Learning a language is known to have many benefits, but did you know that it will make you a better person?
For any bilingual or ‘trilingual’ individuals reading this, we can often take these benefits for granted since it becomes a norm after a while. But if you’re learning a new language or aspiring to learn a new language, keep these benefits in mind to keep you motivated during the journey.
Let’s start with…
1. Learning a Language Will Improve Your Relationships
The first reason for this is because most people today have friends, co-workers, customers, or even family members that speak another language as their native tongue. This is a massive transition from twenty to thirty years ago, where we didn’t live in as much of a multilingual world.
There’s no better way to improve a relationship with someone than to speak their language.
Another reason is that studies show bilingual people have two different personalities — one when they’re speaking their native language (i.e. English), and another when they’re speaking the other language (i.e. Spanish). This may seem opposing at first, but this allows bilingual individuals to become more empathetic to a more diverse group of people.
2. Learning a Language Will Improve Your Memory
Studies show that bilingual children have a better working memory than a child that can only speak one language. While most of the memory is developed when we’re young, adults can still reap the benefits that come with being bilingual.
The University of Edinburgh has also found when studying the benefits of language learning in the brain, that most of the subjects were adults!
3. Learning a Language Will Make You More Money
Learning a language has shown to add between 10–15% to your wage, according to language specialist recruitment agency, Euro London.
According to The Economist, these are the breakdowns by the most useful languages to learn for annual bonuses:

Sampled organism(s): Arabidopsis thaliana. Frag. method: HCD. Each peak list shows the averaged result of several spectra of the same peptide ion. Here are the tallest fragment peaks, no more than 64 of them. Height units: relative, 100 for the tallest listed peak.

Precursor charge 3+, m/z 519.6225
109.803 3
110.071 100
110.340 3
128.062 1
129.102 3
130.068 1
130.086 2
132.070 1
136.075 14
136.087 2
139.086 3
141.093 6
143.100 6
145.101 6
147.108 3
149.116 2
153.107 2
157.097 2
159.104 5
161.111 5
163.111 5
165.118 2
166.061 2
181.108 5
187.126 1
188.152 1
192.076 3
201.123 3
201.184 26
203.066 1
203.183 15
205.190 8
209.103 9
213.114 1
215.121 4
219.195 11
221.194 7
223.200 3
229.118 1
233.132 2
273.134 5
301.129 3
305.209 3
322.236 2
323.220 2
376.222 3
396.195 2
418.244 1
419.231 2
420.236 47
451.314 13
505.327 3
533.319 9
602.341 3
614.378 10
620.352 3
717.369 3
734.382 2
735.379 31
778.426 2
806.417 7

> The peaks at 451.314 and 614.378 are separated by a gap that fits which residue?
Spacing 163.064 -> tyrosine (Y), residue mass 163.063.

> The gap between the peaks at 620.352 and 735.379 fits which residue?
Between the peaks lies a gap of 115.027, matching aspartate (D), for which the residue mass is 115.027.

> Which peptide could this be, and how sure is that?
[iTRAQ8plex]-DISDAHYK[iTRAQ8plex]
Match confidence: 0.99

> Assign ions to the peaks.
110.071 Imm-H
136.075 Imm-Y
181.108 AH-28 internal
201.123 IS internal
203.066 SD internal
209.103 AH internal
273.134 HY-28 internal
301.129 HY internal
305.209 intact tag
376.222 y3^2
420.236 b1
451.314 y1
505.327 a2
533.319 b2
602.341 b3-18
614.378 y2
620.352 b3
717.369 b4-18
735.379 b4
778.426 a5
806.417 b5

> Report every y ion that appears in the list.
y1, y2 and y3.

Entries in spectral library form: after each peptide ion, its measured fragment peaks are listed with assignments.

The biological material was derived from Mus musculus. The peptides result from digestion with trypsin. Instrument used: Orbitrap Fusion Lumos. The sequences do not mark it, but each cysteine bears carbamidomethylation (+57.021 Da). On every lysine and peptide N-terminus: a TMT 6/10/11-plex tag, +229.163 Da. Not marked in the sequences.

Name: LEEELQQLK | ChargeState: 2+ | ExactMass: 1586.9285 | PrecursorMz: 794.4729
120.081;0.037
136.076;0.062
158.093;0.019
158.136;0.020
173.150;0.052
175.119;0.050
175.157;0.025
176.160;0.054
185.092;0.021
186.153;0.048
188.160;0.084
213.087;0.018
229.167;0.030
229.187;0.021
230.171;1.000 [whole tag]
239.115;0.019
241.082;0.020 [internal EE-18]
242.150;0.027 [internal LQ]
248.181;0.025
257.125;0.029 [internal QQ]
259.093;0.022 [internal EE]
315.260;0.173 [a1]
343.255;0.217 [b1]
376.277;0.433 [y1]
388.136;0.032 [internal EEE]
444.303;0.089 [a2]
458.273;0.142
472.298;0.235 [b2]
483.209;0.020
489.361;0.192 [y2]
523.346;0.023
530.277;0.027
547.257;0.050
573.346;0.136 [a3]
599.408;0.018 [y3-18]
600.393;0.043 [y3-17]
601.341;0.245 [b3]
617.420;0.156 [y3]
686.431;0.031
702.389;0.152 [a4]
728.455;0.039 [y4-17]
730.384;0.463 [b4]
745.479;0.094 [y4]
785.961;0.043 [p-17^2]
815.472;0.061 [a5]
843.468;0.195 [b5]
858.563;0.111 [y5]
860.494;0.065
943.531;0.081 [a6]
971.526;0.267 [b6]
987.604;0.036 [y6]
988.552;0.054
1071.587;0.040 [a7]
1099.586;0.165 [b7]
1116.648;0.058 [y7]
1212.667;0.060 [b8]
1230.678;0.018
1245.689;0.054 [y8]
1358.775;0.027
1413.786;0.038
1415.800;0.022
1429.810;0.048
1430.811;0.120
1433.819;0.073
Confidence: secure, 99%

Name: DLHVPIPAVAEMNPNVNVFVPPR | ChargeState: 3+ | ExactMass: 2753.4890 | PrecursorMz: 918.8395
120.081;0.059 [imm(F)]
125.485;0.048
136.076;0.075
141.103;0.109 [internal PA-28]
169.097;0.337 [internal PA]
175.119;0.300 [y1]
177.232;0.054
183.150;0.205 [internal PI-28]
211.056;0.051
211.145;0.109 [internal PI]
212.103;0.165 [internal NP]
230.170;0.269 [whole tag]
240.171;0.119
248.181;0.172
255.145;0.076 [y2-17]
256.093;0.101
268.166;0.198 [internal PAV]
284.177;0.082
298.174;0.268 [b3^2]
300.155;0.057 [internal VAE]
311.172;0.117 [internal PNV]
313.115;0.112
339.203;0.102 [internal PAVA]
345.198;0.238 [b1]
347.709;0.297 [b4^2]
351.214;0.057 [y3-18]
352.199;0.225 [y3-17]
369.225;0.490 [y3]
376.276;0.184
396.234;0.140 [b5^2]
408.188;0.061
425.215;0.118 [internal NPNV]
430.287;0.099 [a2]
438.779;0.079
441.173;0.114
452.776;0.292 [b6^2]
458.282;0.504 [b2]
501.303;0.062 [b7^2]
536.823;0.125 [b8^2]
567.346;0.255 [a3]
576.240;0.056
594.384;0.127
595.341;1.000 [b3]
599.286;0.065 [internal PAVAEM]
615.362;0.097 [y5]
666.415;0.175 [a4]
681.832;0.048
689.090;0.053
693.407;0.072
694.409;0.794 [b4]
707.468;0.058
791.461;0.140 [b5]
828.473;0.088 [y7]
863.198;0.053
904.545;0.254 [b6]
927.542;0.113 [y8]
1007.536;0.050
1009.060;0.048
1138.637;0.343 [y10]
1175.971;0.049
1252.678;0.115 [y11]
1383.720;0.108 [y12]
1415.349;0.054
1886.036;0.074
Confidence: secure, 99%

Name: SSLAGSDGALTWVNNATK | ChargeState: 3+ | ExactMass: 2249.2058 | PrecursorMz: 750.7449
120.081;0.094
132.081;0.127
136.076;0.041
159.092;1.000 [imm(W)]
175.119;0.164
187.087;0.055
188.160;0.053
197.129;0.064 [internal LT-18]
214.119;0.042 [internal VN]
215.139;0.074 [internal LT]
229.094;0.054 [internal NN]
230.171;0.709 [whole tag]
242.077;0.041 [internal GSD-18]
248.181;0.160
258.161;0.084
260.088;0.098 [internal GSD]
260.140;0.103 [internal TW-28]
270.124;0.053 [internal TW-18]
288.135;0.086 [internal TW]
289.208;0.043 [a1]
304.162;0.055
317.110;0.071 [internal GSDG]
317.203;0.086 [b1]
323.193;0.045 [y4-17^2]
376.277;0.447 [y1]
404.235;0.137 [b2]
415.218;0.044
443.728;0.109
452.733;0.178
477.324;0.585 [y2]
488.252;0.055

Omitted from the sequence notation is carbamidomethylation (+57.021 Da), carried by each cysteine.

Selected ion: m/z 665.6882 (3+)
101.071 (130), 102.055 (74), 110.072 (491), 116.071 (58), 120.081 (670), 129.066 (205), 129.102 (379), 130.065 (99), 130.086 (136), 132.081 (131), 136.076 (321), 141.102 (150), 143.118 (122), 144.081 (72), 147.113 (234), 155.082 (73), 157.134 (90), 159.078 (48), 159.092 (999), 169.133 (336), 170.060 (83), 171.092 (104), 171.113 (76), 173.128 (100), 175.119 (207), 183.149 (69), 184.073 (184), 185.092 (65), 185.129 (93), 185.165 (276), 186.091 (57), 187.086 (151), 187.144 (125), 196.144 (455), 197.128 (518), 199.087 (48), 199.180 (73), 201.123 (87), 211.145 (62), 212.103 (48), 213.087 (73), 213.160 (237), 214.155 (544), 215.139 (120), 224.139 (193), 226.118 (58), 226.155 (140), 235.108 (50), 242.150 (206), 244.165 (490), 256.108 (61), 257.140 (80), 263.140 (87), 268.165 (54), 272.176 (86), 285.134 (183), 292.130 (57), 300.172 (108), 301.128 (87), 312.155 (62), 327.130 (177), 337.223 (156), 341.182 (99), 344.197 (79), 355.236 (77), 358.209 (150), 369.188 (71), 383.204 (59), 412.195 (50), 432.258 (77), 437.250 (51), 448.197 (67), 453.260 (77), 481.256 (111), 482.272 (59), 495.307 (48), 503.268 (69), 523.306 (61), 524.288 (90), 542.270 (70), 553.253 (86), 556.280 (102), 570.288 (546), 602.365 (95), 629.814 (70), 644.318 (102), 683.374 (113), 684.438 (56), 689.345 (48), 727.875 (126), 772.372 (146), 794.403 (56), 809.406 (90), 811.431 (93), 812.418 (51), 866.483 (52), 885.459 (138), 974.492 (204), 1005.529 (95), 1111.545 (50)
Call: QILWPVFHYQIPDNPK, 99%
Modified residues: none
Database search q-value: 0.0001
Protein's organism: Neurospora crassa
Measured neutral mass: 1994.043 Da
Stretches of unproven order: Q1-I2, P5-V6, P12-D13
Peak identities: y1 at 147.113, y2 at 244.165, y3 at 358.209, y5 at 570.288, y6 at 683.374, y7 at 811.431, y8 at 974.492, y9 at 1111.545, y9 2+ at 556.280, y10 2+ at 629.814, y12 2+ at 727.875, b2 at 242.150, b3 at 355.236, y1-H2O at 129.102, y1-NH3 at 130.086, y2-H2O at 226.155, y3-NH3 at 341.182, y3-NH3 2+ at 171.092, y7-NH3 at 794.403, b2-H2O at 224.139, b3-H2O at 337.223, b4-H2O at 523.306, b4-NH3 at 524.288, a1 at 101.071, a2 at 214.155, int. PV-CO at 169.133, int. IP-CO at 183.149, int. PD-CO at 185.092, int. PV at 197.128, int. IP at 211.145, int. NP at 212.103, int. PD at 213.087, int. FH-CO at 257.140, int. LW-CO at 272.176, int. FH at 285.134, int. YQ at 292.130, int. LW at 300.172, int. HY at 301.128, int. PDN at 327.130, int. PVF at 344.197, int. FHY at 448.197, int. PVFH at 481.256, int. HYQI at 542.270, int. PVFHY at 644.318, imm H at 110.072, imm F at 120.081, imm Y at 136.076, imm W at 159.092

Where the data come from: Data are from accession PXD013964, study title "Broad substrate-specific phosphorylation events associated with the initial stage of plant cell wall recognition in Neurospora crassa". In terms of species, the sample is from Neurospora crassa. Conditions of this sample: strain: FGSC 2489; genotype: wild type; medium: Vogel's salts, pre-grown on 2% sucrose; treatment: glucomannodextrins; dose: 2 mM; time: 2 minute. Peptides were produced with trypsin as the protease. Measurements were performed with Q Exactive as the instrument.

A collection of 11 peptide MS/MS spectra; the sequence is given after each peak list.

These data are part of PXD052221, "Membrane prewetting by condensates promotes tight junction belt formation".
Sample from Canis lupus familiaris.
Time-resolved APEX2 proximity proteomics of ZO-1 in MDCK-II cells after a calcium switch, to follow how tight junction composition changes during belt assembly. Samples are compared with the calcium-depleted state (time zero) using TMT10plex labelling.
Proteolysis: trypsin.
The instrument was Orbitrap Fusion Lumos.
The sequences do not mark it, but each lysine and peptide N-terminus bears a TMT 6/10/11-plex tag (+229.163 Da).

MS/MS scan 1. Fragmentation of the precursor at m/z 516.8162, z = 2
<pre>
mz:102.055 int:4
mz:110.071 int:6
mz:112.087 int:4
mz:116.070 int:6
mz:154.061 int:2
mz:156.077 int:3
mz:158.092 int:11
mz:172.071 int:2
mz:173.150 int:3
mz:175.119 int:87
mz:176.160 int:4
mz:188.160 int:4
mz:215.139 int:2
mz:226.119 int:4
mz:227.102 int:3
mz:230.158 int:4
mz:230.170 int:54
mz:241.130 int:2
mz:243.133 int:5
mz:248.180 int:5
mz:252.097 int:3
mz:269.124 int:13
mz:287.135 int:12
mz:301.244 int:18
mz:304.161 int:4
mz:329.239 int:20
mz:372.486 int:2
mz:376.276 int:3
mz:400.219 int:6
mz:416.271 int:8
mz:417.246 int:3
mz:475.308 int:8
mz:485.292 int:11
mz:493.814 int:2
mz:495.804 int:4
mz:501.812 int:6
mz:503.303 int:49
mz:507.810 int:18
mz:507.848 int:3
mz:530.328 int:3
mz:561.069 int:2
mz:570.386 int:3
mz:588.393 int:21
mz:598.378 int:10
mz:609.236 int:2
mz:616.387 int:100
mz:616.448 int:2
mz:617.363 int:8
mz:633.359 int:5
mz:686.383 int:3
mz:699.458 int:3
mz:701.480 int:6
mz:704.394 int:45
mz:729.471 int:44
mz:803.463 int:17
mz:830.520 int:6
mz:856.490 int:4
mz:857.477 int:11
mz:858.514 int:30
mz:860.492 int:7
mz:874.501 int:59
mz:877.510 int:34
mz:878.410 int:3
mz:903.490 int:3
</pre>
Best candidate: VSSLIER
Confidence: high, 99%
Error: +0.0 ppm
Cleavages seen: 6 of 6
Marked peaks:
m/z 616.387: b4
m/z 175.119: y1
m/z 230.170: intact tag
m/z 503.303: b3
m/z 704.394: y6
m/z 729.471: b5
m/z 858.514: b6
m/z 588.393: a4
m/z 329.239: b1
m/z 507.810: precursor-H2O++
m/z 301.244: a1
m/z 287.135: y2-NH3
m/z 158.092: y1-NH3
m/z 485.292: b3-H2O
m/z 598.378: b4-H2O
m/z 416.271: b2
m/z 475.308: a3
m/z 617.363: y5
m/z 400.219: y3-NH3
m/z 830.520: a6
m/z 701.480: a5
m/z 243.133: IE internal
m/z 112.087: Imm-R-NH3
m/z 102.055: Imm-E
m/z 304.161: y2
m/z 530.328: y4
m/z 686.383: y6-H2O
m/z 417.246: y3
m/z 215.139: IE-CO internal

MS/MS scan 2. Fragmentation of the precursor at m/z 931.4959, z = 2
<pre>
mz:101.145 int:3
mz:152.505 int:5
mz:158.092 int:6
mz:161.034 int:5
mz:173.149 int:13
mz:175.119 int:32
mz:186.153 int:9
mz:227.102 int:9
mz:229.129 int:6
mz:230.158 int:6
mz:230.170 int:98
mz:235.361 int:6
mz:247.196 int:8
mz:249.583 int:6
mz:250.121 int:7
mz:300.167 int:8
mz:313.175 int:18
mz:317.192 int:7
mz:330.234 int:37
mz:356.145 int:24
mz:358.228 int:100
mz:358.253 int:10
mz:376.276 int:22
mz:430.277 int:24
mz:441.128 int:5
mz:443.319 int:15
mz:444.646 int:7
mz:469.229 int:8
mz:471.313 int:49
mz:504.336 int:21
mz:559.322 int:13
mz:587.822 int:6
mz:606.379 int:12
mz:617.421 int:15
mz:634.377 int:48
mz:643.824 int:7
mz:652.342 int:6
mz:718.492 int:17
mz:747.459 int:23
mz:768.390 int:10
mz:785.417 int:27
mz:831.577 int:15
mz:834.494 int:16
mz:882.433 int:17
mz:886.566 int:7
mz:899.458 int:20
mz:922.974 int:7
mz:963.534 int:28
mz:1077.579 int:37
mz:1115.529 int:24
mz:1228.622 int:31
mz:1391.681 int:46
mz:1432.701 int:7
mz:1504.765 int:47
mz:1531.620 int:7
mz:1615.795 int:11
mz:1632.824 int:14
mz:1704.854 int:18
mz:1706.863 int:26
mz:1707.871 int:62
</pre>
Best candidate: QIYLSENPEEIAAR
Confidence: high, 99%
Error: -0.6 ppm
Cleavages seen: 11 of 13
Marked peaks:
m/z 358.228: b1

- Spanish — 1.5 percent bonus
- French — 2.3 percent bonus
- German — 3.8 percent bonus
This means that you can make an additional $50,000 to $125,000, just for knowing how to speak a foreign language!
4. Learning a Language Will Make You Sexier
A 2013 survey found that 79% of adults find being able to speak a second language a more attractive trait than speaking a single language.
This also depends on what language you speak and who you’re speaking with of course. For example, French was considered the sexiest language, followed by Italian, then Spanish, then English.
5. Learning a Language Will Advance Your Professional Career
Over 60%+ of companies around the world have difficulty expanding internationally due to language barriers. Surveys show that employers value employees who can speak more than one language, and the more valuable you are in the marketplace, the more likely you will have additional opportunities to choose from.
6. Learning a Language Will Delay Diseases
When it comes to the brain, learning a new language can prevent or delay Alzheimer’s disease and dementia by 4.5 years. This is a far more powerful than the best drugs which only delays the symptoms by 6–12 months.
The American Academy of Neurology has performed studies finding that speaking more than one language increases the amount of neural pathways in the brain, which is why it’s effective in preventing the most common brain diseases.
7. Learning a Language Will Improve Your Native Language
According to the Impact of the Second Language Education, learning how to speak a second language alone will significantly improve the grammar, reading, vocabulary, and speaking skills of your first language.
You can think of it as learning how to play baseball when you’ve been playing tennis your whole life. It’s a different sport, but the muscle coordination and athletic abilities directly translate to accelerate your learning curve.
|||^||Elite Daily: People Who Are Bilingual Are Smart, Creative And Better Lovers|
|||^||The Guardian: Learning a foreign language: Now you’re talking|
|||^||fox4kc: Bilingual is sexy, so says international survey|
|||^||Neurology: Bilingualism delays age at onset of dementia, independent of education and immigration status|
|||^||Alzheimer’s Association: Medications for Memory|